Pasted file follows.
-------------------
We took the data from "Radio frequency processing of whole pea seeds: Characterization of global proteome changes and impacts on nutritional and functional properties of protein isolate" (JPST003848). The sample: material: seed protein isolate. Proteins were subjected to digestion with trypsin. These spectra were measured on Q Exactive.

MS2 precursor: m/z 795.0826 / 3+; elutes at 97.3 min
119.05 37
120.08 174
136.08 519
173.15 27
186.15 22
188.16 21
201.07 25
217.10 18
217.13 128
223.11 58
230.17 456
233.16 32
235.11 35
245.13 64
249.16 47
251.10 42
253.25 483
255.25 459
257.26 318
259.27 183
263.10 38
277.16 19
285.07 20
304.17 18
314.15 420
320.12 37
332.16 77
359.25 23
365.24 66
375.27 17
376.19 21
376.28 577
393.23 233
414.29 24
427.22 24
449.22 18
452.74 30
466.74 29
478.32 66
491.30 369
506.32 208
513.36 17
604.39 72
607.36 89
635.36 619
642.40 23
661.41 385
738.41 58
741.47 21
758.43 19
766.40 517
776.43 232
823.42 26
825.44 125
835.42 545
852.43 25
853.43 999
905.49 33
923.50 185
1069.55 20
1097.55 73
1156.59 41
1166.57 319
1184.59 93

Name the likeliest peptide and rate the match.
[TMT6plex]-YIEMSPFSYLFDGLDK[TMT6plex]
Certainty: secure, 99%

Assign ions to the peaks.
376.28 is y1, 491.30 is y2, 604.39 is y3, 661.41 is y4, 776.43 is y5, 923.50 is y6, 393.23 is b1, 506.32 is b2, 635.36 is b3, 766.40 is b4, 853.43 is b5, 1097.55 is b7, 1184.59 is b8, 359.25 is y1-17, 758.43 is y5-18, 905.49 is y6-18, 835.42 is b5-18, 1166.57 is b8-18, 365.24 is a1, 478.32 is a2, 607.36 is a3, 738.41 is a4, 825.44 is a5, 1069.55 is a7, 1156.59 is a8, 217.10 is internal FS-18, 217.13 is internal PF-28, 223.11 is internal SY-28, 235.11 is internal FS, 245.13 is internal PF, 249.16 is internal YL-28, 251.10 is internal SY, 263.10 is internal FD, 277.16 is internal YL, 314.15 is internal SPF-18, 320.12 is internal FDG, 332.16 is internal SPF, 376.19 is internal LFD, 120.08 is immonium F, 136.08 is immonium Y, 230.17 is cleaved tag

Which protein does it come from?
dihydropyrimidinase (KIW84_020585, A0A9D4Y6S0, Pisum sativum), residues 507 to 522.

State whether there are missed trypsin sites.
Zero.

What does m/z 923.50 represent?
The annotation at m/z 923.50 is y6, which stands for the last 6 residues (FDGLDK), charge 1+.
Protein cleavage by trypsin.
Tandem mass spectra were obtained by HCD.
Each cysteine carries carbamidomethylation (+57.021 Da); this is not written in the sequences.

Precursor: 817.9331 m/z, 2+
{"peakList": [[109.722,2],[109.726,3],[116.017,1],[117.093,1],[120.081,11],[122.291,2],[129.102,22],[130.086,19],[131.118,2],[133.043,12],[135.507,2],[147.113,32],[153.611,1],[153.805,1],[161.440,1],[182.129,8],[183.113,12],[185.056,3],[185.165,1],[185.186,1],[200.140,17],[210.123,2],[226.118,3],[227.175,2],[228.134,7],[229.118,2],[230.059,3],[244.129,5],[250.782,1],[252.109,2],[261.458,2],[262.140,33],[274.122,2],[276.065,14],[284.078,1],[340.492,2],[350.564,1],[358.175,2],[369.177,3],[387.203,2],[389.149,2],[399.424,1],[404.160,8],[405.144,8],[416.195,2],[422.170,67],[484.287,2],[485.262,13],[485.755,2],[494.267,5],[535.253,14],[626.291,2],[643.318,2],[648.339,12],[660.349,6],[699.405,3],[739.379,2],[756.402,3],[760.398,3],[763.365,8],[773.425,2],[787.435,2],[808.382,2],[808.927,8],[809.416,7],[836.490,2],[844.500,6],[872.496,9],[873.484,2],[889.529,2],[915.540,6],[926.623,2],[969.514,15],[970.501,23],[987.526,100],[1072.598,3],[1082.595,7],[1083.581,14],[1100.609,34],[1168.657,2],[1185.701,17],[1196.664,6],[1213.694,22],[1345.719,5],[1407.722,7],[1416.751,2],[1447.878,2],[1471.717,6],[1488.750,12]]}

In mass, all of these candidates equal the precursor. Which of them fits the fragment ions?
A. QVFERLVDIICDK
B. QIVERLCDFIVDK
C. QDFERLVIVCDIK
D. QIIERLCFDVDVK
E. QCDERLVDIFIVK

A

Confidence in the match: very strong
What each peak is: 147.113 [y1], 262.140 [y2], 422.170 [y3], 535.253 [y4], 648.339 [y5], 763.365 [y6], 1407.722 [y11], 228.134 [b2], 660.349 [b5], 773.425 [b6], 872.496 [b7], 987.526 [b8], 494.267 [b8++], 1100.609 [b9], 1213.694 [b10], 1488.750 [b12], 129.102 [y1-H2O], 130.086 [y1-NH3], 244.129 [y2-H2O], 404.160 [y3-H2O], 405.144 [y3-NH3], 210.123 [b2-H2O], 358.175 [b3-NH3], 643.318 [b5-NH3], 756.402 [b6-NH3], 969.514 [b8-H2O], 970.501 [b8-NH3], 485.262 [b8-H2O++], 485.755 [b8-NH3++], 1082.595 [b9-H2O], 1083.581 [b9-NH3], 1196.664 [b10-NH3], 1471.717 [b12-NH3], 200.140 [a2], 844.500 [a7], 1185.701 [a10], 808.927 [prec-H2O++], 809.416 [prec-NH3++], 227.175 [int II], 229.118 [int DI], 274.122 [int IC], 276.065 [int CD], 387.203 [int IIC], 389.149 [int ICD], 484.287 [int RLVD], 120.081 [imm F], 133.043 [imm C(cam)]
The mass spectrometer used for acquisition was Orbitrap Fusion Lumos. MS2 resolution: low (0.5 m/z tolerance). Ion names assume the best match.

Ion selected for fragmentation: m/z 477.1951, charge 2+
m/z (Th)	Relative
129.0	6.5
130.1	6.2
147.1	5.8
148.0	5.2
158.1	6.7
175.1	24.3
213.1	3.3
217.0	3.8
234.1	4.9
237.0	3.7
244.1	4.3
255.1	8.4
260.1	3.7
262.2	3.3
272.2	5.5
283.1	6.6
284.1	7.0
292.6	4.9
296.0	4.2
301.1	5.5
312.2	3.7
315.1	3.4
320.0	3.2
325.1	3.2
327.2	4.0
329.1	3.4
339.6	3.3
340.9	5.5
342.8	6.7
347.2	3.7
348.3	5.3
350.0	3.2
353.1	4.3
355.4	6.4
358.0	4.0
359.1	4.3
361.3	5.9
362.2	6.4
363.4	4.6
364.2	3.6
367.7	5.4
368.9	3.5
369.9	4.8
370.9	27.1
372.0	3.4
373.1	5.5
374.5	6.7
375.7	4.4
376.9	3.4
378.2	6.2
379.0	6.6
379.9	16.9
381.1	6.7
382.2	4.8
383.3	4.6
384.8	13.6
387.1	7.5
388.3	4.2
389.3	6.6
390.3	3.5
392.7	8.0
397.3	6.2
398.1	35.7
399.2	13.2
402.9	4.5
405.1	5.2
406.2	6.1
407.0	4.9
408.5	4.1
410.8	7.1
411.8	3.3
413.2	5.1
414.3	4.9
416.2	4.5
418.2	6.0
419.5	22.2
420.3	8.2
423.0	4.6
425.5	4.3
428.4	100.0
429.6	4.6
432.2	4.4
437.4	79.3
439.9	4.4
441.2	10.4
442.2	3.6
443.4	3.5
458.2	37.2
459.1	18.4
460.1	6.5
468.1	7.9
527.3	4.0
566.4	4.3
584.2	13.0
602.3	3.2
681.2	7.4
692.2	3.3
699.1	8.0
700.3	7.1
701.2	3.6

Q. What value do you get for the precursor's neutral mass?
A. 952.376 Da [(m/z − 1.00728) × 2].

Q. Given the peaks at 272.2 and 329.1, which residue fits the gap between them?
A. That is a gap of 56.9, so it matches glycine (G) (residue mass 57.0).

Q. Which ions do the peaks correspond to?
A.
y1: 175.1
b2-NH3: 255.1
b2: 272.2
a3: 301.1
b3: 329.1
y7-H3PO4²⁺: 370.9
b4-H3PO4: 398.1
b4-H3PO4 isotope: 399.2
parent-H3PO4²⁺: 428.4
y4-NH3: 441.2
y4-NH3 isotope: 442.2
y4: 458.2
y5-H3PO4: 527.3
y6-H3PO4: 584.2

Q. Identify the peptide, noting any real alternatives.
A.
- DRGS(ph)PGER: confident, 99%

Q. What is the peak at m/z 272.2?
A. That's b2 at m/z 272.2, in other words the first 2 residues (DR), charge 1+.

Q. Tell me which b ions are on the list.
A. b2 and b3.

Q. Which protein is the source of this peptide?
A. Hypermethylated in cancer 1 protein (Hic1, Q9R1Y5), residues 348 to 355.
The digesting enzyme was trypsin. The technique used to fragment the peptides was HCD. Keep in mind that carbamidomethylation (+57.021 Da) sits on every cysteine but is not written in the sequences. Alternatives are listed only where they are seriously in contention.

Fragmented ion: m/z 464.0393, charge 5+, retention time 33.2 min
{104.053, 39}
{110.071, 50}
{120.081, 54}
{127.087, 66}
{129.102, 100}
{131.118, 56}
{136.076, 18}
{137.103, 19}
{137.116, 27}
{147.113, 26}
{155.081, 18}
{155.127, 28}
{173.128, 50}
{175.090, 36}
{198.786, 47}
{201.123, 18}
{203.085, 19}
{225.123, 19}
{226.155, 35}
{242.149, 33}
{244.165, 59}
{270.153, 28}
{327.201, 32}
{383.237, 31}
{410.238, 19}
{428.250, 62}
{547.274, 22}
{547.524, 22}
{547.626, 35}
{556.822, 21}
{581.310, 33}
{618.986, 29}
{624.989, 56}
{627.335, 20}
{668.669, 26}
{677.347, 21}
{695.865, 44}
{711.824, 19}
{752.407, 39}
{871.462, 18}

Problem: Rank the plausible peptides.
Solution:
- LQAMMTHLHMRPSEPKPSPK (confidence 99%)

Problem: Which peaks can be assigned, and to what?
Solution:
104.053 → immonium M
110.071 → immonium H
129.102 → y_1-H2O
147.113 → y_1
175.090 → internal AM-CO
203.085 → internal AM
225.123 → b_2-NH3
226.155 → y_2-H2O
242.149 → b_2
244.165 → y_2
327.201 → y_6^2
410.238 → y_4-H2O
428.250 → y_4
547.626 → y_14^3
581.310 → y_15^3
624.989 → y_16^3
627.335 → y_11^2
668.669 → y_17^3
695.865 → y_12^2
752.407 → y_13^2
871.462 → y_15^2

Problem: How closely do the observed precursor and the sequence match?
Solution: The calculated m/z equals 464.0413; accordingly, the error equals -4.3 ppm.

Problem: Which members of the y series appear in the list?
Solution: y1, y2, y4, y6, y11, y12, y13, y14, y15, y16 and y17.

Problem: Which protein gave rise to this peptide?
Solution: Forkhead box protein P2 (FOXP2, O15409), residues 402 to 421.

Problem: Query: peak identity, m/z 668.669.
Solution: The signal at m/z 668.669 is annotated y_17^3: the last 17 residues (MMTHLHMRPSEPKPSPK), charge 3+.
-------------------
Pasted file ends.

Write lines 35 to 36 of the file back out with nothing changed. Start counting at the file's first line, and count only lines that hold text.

393.23 233
414.29 24